New York - New York City's Next Mayor Needs to Stay Focused on What Ails Us
New York - The expectations game remains an open question
All the big oddsmakers say that Republican Mayor Bloomberg is a shoo-in for re-election over Democrat Bill Thompson come Tuesday.
Polls by Quinnipiac University and Marist College give Bloomberg a lead of 15 to 16 percentage points.
FiveThirtyEight.com, a political Web site whose computer-modeled forecast accurately predicted the outcome of the presidential race in 49 out of 50 states last year, calls Thompson a 35-to-1 underdog.
Even PaddyPower.com, a sports book based in Ireland, is giving Hizzoner 80-to-1 odds in favor of purchasing a third term in office.
Not so fast.
Closer to home, savvy political insiders say the race, while tilted in Bloomberg’s favor, remains neck-and-neck - and that every vote will count.
“Everyone focuses on the spread in polls, the 16%. But it’s not relevant,” says Bruce Gyory, a Democratic strategist who’s not working for either side in the mayor’s race.
According to Gyory, the number to watch is the gap between the percentage of registered voters who say they favor Bloomberg - 47% - and the slightly higher percentage of those who say they are likely to actually vote for him, which has remained at 53% for months.
Given an incumbent who is universally known with unlimited funds, says Gyory, virtually all still-undecided voters will likely vote for Thompson.
“The race is now a 5% Bloomberg lead and shrinking,” he says. “Thompson can get to 47 or 48% by Tuesday if he closes strong.”
And Gyory, like the Thompson camp, notes that four years ago, the final polls predicted Democrat Fernando Ferrer would get 32% - only to see him end with 41%.
In other words, Bloomberg is ahead, but by much less than press reports suggest - making the race a squeaker that could be decided by unpredictable factors.
Nobody can measure the effect that Bloomberg’s overturning of term limits will have, for instance, because no mayor has ever attacked his citizens’ voting rights so brazenly.
Nobody knows how many core Democratic voters - black and union households in particular - will ignore the purchased endorsements of their pastors or union presidents and vote for Thompson.
And speaking of party, it’s worth noting that Democratic registration has increased 14% over the past four years, with a sizable number of black, Latino and young people going to the polls for the first time in last year’s presidential contest. It’s hard to say how, or whether, they will vote.
The Asian vote - rarely sampled by pollsters because it’s so small - will be a factor this year because of John Liu’s history-making presence on the ballot as controller.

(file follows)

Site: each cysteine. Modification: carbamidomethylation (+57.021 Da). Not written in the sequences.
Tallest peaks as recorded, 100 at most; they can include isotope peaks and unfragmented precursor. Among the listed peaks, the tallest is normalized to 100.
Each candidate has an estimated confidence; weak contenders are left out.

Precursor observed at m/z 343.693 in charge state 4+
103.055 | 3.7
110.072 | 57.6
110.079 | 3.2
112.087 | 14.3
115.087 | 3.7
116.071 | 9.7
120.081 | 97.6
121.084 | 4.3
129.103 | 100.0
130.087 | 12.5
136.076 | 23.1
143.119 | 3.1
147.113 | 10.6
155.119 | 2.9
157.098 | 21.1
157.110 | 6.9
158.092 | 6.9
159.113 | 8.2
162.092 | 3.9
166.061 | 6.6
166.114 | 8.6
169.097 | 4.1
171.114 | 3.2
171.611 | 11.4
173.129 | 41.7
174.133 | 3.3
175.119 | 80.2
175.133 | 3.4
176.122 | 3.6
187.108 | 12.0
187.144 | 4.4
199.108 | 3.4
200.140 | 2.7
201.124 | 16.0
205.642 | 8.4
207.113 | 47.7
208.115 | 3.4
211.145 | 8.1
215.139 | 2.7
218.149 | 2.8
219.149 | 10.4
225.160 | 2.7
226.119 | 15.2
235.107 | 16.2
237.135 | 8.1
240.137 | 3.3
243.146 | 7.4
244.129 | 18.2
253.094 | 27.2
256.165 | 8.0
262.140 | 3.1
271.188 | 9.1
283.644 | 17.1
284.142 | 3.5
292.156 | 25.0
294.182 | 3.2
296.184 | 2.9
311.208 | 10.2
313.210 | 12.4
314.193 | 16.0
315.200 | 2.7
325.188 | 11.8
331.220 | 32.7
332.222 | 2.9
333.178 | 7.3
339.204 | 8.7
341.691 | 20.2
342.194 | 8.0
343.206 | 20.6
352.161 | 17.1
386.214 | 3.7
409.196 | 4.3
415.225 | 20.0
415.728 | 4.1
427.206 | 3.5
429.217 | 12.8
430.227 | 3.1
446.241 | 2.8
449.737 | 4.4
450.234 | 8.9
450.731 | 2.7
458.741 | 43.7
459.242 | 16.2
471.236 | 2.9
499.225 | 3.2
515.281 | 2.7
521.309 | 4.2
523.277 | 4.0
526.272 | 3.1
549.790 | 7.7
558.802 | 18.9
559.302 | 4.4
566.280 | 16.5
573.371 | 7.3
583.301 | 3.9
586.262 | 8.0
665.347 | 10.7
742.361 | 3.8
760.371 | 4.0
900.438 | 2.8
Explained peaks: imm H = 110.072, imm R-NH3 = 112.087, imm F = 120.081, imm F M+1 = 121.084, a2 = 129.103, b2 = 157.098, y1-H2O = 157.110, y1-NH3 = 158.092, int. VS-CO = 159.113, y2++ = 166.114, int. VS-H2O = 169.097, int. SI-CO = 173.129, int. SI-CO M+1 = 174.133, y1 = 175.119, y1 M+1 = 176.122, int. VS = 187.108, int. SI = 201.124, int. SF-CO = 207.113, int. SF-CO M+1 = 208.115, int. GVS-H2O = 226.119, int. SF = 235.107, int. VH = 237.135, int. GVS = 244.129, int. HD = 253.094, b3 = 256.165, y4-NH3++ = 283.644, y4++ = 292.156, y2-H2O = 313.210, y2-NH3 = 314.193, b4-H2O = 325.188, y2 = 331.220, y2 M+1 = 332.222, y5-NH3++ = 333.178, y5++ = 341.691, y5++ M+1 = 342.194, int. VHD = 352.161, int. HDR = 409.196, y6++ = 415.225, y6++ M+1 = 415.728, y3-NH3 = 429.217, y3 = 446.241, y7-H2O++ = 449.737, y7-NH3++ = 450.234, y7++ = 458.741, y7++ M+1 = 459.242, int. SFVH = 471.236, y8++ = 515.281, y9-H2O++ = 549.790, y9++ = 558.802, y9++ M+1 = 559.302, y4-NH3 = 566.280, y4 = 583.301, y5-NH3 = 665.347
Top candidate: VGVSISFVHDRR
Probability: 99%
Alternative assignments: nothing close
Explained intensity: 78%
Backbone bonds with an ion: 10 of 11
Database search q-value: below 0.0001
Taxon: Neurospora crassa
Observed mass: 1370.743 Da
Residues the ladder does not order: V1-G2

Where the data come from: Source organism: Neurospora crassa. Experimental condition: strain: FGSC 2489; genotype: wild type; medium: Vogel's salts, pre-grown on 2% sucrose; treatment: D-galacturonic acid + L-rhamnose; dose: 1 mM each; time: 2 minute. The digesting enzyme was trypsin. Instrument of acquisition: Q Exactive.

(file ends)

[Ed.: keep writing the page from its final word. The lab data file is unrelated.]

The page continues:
Asian turnout will likely be double its usual 2%, and it’s fair to say most of them will favor Liu’s Democratic running mate, Thompson.
Finally, the expectations game remains an open question: We don’t know how many voters, inundated with mail, phone calls and TV ads, will assume that a purchased victory by the billionaire is a foregone conclusion and find something else to do on Tuesday.
I hope people act on Tuesday based on what everybody knows we will face in this town on Wednesday morning.
There will be 39,000 homeless people stretching the shelters to capacity and a mayor, Democrat or Republican, who said precious little during the campaign about how to help them.
On Wednesday morning, we’ll have a still-unresolved corruption investigation hovering over the City Council - a scandal the next mayor must aggressively root out and punish.
A spike in shootings in Central Brooklyn and other neighborhoods - many of them claiming an appalling number of teen murder victims - will still be a fact of life in a city routinely told that crime problems have either been solved or don’t much matter.
Come Wednesday, the middle-class exodus from New York City will continue, as families are unable to cope with the ever-rising taxes that sap household budgets.
And a multibillion-dollar budget deficit will all but guarantee massive municipal worker layoffs, although neither candidate has said which agencies will take the hit.
Most of all, we’ll have to stitch back together a badly frayed civic cloth. Preachers, pols and civic leaders who sold their endorsements or sat out the race will have to rebuild credibility in a city desperate for true leaders, rather than cash-hungry bookies playing the odds.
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